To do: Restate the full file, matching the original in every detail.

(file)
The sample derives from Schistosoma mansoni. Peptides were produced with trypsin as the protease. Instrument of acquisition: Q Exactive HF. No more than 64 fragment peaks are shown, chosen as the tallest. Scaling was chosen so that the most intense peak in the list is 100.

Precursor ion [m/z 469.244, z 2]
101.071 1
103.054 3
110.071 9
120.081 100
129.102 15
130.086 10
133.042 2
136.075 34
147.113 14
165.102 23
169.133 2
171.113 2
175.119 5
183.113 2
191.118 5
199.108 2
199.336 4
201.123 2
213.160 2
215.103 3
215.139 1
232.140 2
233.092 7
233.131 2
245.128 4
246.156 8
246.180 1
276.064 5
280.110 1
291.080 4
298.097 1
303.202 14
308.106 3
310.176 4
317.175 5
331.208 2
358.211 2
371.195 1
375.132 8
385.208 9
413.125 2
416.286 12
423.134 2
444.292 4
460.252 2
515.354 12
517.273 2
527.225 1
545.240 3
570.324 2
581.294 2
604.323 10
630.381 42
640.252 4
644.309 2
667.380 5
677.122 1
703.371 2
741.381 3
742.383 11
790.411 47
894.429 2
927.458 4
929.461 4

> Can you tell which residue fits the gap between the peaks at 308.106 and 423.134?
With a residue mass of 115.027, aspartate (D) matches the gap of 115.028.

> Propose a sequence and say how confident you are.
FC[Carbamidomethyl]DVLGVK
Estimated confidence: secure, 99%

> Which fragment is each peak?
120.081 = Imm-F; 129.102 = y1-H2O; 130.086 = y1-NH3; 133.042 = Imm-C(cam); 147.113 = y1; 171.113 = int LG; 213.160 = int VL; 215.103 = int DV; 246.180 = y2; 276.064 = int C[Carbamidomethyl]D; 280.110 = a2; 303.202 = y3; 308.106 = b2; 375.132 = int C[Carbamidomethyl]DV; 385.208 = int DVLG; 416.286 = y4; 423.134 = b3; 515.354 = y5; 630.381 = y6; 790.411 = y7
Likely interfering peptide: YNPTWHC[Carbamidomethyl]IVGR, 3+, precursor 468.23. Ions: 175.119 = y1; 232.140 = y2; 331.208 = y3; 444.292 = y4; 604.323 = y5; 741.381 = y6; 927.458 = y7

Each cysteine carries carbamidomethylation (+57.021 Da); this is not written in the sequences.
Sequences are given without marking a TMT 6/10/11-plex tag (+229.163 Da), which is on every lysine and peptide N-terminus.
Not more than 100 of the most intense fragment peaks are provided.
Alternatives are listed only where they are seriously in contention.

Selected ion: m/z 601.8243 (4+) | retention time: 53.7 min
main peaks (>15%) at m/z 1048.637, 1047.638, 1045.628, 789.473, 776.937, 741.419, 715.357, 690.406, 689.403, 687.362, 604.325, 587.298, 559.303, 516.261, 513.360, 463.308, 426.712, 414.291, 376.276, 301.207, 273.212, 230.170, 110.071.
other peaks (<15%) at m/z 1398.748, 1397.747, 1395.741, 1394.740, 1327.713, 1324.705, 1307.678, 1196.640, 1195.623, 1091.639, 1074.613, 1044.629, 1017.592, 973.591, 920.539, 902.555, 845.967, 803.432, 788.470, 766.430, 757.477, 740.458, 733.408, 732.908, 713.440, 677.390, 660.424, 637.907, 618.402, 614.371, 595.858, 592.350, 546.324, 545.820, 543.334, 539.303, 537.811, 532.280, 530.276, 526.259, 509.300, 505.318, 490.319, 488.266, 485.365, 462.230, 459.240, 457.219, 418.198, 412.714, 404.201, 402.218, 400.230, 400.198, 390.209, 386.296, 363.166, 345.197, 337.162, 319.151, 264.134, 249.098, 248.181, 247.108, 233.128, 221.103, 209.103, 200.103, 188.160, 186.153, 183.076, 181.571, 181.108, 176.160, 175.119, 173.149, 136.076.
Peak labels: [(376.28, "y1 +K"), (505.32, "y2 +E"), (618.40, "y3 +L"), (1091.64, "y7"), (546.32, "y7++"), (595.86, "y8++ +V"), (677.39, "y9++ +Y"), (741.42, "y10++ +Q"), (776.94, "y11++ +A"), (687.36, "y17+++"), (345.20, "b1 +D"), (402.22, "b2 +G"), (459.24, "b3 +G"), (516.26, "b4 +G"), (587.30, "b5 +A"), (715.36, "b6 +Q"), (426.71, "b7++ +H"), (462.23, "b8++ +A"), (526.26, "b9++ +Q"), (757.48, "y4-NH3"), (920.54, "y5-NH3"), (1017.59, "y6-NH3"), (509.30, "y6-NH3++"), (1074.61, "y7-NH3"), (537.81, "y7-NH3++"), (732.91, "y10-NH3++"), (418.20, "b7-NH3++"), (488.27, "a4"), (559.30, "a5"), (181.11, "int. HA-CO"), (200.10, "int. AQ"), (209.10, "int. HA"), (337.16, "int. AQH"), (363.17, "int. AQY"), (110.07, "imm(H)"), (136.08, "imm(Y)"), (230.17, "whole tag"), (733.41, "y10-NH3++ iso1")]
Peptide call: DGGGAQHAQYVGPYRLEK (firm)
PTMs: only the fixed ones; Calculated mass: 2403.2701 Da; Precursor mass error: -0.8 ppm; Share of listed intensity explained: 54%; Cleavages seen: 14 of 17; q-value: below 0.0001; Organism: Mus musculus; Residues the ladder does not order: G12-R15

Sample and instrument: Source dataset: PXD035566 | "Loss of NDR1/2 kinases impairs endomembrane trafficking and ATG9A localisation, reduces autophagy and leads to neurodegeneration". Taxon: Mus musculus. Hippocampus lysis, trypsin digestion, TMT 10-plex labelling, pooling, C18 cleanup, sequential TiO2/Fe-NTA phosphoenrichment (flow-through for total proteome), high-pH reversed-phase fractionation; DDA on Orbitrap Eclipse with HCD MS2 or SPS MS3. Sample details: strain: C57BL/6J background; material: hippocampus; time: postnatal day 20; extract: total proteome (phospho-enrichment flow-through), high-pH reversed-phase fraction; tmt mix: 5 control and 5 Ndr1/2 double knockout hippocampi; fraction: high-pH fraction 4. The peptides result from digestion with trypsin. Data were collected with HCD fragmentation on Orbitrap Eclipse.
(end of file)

The sample derives from Schistosoma mansoni. Peptides were produced with trypsin as the protease. Instrument of acquisition: Q Exactive HF. No more than 64 fragment peaks are shown, chosen as the tallest. Scaling was chosen so that the most intense peak in the list is 100.

Precursor ion [m/z 469.244, z 2]
101.071 1
103.054 3
110.071 9
120.081 100
129.102 15
130.086 10
133.042 2
136.075 34
147.113 14
165.102 23
169.133 2
171.113 2
175.119 5
183.113 2
191.118 5
199.108 2
199.336 4
201.123 2
213.160 2
215.103 3
215.139 1
232.140 2
233.092 7
233.131 2
245.128 4
246.156 8
246.180 1
276.064 5
280.110 1
291.080 4
298.097 1
303.202 14
308.106 3
310.176 4
317.175 5
331.208 2
358.211 2
371.195 1
375.132 8
385.208 9
413.125 2
416.286 12
423.134 2
444.292 4
460.252 2
515.354 12
517.273 2
527.225 1
545.240 3
570.324 2
581.294 2
604.323 10
630.381 42
640.252 4
644.309 2
667.380 5
677.122 1
703.371 2
741.381 3
742.383 11
790.411 47
894.429 2
927.458 4
929.461 4

> Can you tell which residue fits the gap between the peaks at 308.106 and 423.134?
With a residue mass of 115.027, aspartate (D) matches the gap of 115.028.

> Propose a sequence and say how confident you are.
FC[Carbamidomethyl]DVLGVK
Estimated confidence: secure, 99%

> Which fragment is each peak?
120.081 = Imm-F; 129.102 = y1-H2O; 130.086 = y1-NH3; 133.042 = Imm-C(cam); 147.113 = y1; 171.113 = int LG; 213.160 = int VL; 215.103 = int DV; 246.180 = y2; 276.064 = int C[Carbamidomethyl]D; 280.110 = a2; 303.202 = y3; 308.106 = b2; 375.132 = int C[Carbamidomethyl]DV; 385.208 = int DVLG; 416.286 = y4; 423.134 = b3; 515.354 = y5; 630.381 = y6; 790.411 = y7
Likely interfering peptide: YNPTWHC[Carbamidomethyl]IVGR, 3+, precursor 468.23. Ions: 175.119 = y1; 232.140 = y2; 331.208 = y3; 444.292 = y4; 604.323 = y5; 741.381 = y6; 927.458 = y7

Each cysteine carries carbamidomethylation (+57.021 Da); this is not written in the sequences.
Sequences are given without marking a TMT 6/10/11-plex tag (+229.163 Da), which is on every lysine and peptide N-terminus.
Not more than 100 of the most intense fragment peaks are provided.
Alternatives are listed only where they are seriously in contention.

Selected ion: m/z 601.8243 (4+) | retention time: 53.7 min
main peaks (>15%) at m/z 1048.637, 1047.638, 1045.628, 789.473, 776.937, 741.419, 715.357, 690.406, 689.403, 687.362, 604.325, 587.298, 559.303, 516.261, 513.360, 463.308, 426.712, 414.291, 376.276, 301.207, 273.212, 230.170, 110.071.
other peaks (<15%) at m/z 1398.748, 1397.747, 1395.741, 1394.740, 1327.713, 1324.705, 1307.678, 1196.640, 1195.623, 1091.639, 1074.613, 1044.629, 1017.592, 973.591, 920.539, 902.555, 845.967, 803.432, 788.470, 766.430, 757.477, 740.458, 733.408, 732.908, 713.440, 677.390, 660.424, 637.907, 618.402, 614.371, 595.858, 592.350, 546.324, 545.820, 543.334, 539.303, 537.811, 532.280, 530.276, 526.259, 509.300, 505.318, 490.319, 488.266, 485.365, 462.230, 459.240, 457.219, 418.198, 412.714, 404.201, 402.218, 400.230, 400.198, 390.209, 386.296, 363.166, 345.197, 337.162, 319.151, 264.134, 249.098, 248.181, 247.108, 233.128, 221.103, 209.103, 200.103, 188.160, 186.153, 183.076, 181.571, 181.108, 176.160, 175.119, 173.149, 136.076.
Peak labels: [(376.28, "y1 +K"), (505.32, "y2 +E"), (618.40, "y3 +L"), (1091.64, "y7"), (546.32, "y7++"), (595.86, "y8++ +V"), (677.39, "y9++ +Y"), (741.42, "y10++ +Q"), (776.94, "y11++ +A"), (687.36, "y17+++"), (345.20, "b1 +D"), (402.22, "b2 +G"), (459.24, "b3 +G"), (516.26, "b4 +G"), (587.30, "b5 +A"), (715.36, "b6 +Q"), (426.71, "b7++ +H"), (462.23, "b8++ +A"), (526.26, "b9++ +Q"), (757.48, "y4-NH3"), (920.54, "y5-NH3"), (1017.59, "y6-NH3"), (509.30, "y6-NH3++"), (1074.61, "y7-NH3"), (537.81, "y7-NH3++"), (732.91, "y10-NH3++"), (418.20, "b7-NH3++"), (488.27, "a4"), (559.30, "a5"), (181.11, "int. HA-CO"), (200.10, "int. AQ"), (209.10, "int. HA"), (337.16, "int. AQH"), (363.17, "int. AQY"), (110.07, "imm(H)"), (136.08, "imm(Y)"), (230.17, "whole tag"), (733.41, "y10-NH3++ iso1")]
Peptide call: DGGGAQHAQYVGPYRLEK (firm)
PTMs: only the fixed ones; Calculated mass: 2403.2701 Da; Precursor mass error: -0.8 ppm; Share of listed intensity explained: 54%; Cleavages seen: 14 of 17; q-value: below 0.0001; Organism: Mus musculus; Residues the ladder does not order: G12-R15

Sample and instrument: Source dataset: PXD035566 | "Loss of NDR1/2 kinases impairs endomembrane trafficking and ATG9A localisation, reduces autophagy and leads to neurodegeneration". Taxon: Mus musculus. Hippocampus lysis, trypsin digestion, TMT 10-plex labelling, pooling, C18 cleanup, sequential TiO2/Fe-NTA phosphoenrichment (flow-through for total proteome), high-pH reversed-phase fractionation; DDA on Orbitrap Eclipse with HCD MS2 or SPS MS3. Sample details: strain: C57BL/6J background; material: hippocampus; time: postnatal day 20; extract: total proteome (phospho-enrichment flow-through), high-pH reversed-phase fraction; tmt mix: 5 control and 5 Ndr1/2 double knockout hippocampi; fraction: high-pH fraction 4. The peptides result from digestion with trypsin. Data were collected with HCD fragmentation on Orbitrap Eclipse.